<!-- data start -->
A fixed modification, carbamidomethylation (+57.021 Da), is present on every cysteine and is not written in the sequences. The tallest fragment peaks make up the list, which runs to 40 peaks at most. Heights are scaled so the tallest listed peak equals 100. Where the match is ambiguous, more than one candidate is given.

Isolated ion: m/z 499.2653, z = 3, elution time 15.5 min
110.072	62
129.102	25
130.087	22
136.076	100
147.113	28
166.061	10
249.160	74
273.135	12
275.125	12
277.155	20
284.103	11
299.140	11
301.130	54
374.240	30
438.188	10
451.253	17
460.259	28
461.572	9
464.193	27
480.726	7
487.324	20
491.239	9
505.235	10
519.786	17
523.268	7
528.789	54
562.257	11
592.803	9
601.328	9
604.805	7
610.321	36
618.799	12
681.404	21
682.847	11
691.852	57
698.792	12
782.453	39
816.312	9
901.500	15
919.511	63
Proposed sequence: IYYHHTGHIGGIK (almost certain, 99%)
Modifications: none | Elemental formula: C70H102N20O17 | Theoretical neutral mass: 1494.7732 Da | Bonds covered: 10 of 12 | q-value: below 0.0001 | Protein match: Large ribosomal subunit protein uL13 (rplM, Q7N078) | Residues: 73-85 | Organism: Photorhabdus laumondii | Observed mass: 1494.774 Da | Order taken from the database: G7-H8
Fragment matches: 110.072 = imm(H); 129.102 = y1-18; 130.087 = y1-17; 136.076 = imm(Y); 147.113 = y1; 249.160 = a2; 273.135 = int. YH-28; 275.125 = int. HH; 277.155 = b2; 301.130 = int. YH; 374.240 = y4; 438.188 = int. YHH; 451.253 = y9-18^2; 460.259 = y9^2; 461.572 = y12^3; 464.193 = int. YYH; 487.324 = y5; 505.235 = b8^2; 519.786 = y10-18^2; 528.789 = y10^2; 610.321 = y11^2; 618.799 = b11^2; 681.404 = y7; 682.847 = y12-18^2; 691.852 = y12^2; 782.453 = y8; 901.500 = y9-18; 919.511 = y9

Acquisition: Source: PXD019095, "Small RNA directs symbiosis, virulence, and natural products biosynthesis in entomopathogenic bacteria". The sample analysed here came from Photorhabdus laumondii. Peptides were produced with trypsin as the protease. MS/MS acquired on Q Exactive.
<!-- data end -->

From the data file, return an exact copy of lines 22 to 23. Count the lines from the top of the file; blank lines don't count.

480.726	7
487.324	20